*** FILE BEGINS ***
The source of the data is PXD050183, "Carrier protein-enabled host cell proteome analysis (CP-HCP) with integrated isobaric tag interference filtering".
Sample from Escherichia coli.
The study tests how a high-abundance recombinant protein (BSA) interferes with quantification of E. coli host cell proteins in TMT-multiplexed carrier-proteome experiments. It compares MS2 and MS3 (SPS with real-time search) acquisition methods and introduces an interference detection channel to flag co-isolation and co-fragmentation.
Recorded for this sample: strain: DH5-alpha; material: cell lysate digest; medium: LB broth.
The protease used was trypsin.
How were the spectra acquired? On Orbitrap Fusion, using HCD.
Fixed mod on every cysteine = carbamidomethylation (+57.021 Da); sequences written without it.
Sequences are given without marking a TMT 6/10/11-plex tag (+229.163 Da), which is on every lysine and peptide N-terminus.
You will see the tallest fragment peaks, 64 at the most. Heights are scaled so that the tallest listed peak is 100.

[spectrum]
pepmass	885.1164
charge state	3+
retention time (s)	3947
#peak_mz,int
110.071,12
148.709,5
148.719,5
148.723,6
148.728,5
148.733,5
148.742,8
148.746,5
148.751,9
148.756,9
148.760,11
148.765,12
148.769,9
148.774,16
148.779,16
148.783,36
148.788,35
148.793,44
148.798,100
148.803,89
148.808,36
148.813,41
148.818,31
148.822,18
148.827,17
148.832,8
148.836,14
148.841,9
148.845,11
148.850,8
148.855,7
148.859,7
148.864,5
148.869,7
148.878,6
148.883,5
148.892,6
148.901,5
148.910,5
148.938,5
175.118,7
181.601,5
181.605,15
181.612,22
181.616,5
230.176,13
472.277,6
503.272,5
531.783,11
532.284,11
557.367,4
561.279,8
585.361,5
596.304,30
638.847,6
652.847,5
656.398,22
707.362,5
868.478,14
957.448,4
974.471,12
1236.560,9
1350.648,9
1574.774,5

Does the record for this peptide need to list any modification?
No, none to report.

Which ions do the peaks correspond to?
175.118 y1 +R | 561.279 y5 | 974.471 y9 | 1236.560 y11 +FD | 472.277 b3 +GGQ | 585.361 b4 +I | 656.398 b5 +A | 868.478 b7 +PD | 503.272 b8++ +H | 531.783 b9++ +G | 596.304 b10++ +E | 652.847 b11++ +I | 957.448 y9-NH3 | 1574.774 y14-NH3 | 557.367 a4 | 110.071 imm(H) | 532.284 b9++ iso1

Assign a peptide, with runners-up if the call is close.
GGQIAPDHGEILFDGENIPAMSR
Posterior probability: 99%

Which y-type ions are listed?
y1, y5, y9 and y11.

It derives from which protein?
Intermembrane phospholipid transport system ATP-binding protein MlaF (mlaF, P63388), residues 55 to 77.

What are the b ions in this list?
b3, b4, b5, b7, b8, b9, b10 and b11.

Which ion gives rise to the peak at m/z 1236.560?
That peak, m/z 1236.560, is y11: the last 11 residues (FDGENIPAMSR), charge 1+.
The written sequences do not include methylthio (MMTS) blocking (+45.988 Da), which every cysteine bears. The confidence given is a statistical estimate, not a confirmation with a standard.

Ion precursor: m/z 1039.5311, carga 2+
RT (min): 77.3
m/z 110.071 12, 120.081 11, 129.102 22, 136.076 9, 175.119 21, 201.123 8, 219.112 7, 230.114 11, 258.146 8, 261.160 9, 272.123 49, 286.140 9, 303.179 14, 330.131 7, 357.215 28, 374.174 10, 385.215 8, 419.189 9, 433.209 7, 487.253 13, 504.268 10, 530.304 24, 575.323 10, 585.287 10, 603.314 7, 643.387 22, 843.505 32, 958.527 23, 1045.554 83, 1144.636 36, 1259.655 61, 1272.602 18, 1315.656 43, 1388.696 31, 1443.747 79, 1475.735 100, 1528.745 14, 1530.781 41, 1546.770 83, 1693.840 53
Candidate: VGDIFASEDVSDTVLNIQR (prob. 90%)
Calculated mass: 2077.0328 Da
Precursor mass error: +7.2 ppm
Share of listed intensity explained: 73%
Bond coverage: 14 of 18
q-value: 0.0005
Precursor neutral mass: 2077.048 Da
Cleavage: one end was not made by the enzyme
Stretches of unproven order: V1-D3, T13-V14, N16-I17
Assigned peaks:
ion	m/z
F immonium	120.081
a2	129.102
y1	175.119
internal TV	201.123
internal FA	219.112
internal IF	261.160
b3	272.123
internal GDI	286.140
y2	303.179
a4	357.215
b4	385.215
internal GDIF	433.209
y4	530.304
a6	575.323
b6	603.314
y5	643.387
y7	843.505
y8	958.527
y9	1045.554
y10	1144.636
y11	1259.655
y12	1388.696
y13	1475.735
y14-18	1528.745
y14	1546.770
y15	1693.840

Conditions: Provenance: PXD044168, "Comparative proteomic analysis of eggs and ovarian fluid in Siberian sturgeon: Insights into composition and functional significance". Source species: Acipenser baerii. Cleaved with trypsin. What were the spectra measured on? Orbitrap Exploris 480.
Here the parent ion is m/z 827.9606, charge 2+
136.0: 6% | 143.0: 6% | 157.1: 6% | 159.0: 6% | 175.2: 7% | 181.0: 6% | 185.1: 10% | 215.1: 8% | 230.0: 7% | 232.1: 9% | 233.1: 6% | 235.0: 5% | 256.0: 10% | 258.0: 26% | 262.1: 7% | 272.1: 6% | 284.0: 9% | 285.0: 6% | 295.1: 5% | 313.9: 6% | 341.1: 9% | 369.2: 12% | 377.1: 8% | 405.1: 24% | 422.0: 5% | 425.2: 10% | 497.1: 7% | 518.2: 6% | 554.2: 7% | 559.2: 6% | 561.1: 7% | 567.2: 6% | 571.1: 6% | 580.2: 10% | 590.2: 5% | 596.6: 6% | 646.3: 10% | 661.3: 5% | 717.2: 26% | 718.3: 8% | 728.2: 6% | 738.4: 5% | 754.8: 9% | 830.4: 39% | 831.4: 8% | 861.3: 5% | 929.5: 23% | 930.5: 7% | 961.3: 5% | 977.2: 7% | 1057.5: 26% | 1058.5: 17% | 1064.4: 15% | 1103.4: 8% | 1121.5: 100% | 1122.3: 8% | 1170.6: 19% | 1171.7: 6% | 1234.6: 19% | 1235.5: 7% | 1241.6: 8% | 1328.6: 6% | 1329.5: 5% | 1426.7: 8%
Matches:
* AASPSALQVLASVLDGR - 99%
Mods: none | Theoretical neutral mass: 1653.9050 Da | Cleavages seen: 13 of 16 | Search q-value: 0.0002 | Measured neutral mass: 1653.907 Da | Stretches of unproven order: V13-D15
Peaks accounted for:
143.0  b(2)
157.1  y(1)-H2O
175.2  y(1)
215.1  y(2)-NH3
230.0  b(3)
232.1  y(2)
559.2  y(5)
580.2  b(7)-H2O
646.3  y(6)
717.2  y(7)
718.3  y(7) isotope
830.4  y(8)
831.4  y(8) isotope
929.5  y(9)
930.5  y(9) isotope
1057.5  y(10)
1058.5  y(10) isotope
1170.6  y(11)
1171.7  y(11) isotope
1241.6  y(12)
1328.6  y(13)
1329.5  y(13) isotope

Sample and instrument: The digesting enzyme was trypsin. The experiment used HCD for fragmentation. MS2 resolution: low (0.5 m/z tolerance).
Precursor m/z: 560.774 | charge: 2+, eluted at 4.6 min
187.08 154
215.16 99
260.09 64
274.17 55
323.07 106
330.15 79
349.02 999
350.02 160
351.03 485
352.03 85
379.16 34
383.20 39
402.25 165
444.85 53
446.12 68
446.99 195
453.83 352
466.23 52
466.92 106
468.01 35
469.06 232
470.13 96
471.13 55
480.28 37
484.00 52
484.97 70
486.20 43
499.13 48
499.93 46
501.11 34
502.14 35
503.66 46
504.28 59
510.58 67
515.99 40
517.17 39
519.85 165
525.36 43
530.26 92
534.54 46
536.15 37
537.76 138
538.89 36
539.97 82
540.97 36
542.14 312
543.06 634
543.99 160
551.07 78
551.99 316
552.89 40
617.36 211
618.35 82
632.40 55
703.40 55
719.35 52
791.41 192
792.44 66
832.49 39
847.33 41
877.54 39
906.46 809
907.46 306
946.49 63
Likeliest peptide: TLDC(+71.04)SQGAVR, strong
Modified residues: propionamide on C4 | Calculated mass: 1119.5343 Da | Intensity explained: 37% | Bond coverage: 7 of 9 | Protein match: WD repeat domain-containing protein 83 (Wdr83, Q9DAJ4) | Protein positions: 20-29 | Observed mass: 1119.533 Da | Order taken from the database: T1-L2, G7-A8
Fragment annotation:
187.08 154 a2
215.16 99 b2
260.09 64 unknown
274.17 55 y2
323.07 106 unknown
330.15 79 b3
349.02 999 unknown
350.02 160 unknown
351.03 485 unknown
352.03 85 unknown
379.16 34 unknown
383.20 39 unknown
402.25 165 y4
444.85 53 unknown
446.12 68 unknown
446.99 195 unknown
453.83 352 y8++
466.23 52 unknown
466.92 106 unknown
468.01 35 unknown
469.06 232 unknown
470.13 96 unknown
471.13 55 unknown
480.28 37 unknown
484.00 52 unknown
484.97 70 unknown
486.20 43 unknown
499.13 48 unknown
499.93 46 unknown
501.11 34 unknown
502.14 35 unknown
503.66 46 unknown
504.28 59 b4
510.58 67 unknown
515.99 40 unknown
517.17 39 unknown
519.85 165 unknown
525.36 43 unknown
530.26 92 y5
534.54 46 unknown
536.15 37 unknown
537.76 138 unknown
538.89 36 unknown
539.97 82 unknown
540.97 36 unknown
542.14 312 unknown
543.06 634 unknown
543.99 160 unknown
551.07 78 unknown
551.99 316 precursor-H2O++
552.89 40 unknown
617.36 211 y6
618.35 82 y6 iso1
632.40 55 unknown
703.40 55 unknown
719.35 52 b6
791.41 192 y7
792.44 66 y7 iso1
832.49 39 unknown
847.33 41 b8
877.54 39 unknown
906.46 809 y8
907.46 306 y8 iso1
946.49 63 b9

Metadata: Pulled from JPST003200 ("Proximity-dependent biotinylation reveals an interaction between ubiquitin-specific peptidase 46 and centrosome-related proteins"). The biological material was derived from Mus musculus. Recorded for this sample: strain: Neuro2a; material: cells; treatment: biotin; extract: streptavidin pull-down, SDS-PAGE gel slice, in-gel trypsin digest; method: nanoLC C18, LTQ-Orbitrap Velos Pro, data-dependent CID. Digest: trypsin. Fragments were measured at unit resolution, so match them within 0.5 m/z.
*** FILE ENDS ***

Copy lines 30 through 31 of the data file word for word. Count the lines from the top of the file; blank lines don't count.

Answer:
148.783,36
148.788,35